Alaska Roadless Habitat Conserved, Local Economies Boosted in USDA Plan
Plan now is to add new conservation measures; region will receive $25 million as economic boost
By Katie McKalip / Backcountry Hunters & Anglers / July 15, 2021
Backcountry roadless lands in the Tongass National Forest, a public lands crown jewel in southeast Alaska, will see conservation safeguards restored and new measures put in place under a U.S. Department of Agriculture approach to boost the region’s economy, support local communities and conserve priceless natural resources.
USDA’s Southeast Alaska Sustainability Strategy will end large-scale old-growth timber sales in the Tongass, focusing management practices instead on restoration, outdoor recreation opportunities and addressing factors such as climate change. It has a strong economic development component, growing collaboration with Tribes and Alaska Native businesses, local stakeholders and other partners to invest $25 million in economic growth and community well-being. USDA also will launch a rulemaking process this summer to consider restoring Roadless Rule protections removed by the previous administration.
Backcountry Hunters & Anglers has consistently supported the need to sustain the remote habitat, robust fish and wildlife populations and unique hunting and fishing opportunities found within the Tongass’s 9.3 million acres of roadless lands, the largest intact temperate rain forest in the world. Today, BHA members and leaders lauded the administration’s action.
“The Tongass’s backcountry roadless lands offer wild adventure, unsurpassed solitude, incomparable fish and wildlife, and irreplaceable hunting and fishing,” said BHA President and CEO Land Tawney. “They also offer enormous economic gains to the people and communities of southeast Alaska. We are grateful, therefore, for the bold step being taken by Secretary Vilsack and the Biden administration to conserve these unique landscapes and implement management practices that will secure the future of these Alaskan public lands and waters, as well as those who rely on them.”
The Tongass National Forest inventoried roadless areas comprise habitat for a unique diversity of sought-after game species, including mountain goats, black-tailed deer and both brown and black bears. The Tongass also encompasses thousands of miles of salmon-rich waterways, legendary among anglers and fundamental to the state’s commercial salmon industry. These valuable resources have been upheld by the Roadless Rule, a collaborative management approach that was adopted following one of the most extensive public engagement campaigns in the history of federal rulemaking.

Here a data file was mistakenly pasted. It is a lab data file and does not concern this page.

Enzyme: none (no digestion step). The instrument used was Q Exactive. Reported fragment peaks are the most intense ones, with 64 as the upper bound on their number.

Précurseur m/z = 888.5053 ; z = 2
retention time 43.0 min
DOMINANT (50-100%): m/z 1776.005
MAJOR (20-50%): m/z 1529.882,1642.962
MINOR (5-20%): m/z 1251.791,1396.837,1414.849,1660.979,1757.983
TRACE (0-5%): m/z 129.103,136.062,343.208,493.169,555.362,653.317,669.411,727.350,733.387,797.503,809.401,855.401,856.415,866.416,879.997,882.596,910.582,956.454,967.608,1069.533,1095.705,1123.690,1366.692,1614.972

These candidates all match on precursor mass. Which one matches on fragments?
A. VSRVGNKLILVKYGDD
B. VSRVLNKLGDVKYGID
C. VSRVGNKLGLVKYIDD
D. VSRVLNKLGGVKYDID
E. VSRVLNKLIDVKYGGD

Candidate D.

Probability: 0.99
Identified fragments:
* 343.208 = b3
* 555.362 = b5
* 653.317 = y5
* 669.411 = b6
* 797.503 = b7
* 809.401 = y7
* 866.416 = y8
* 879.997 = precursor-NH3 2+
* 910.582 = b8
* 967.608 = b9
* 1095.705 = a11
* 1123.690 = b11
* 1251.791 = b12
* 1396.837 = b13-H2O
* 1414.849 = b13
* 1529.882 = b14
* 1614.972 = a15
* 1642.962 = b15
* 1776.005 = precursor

“Alaskans live here because of the unique lifestyle and incredible opportunities to hunt and fish, and the Tongass has provided these for thousands of years,” said BHA Alaska Chapter Coordinator Jacob Mannix. “Being able to call places like the Tongass our backyard is incredibly valuable. It’s why people from across the world choose to visit Alaska.
“BHA’s Alaska chapter is grateful for the administration’s investment in the lands that sustain those opportunities,” Mannix continued. “The $25 million in federal spending is a huge win for southeast Alaska. We look forward to working with agency partners and Southeast communities to ensure these funds are invested in a diverse economy that has supported and will continue to support incredible hunting and angling opportunities in the Tongass National Forest.”
BHA members from Alaska spoke to the values that anchor the southeast region in their support of the USFS decision
“As a small-scale logger and woodworker, I’d like to thank and recognize the U.S. Forest Service for listening to tribes, city governments, hunters, anglers, commercial fishermen, and the public at large,” said Zach LaPerriere, a BHA member who lives in Sitka. “The local support for ending industrial-scale logging has been overwhelming, and this support crosses all political lines.
“The administration’s announcement charts a new route for protecting the Tongass,” LaPerriere continued, “while also ensuring a better economic future for our nation’s largest national forest.”
“The rhythm of the Tongass is the guide for our lives here in southeast Alaska,” said Sarah Matula, BHA Alaska’s southeast representative and a resident of Douglas. “The different types of harvesting, gathering, hunting and fishing all while experiencing the vastness of the wild Tongass are boundless.”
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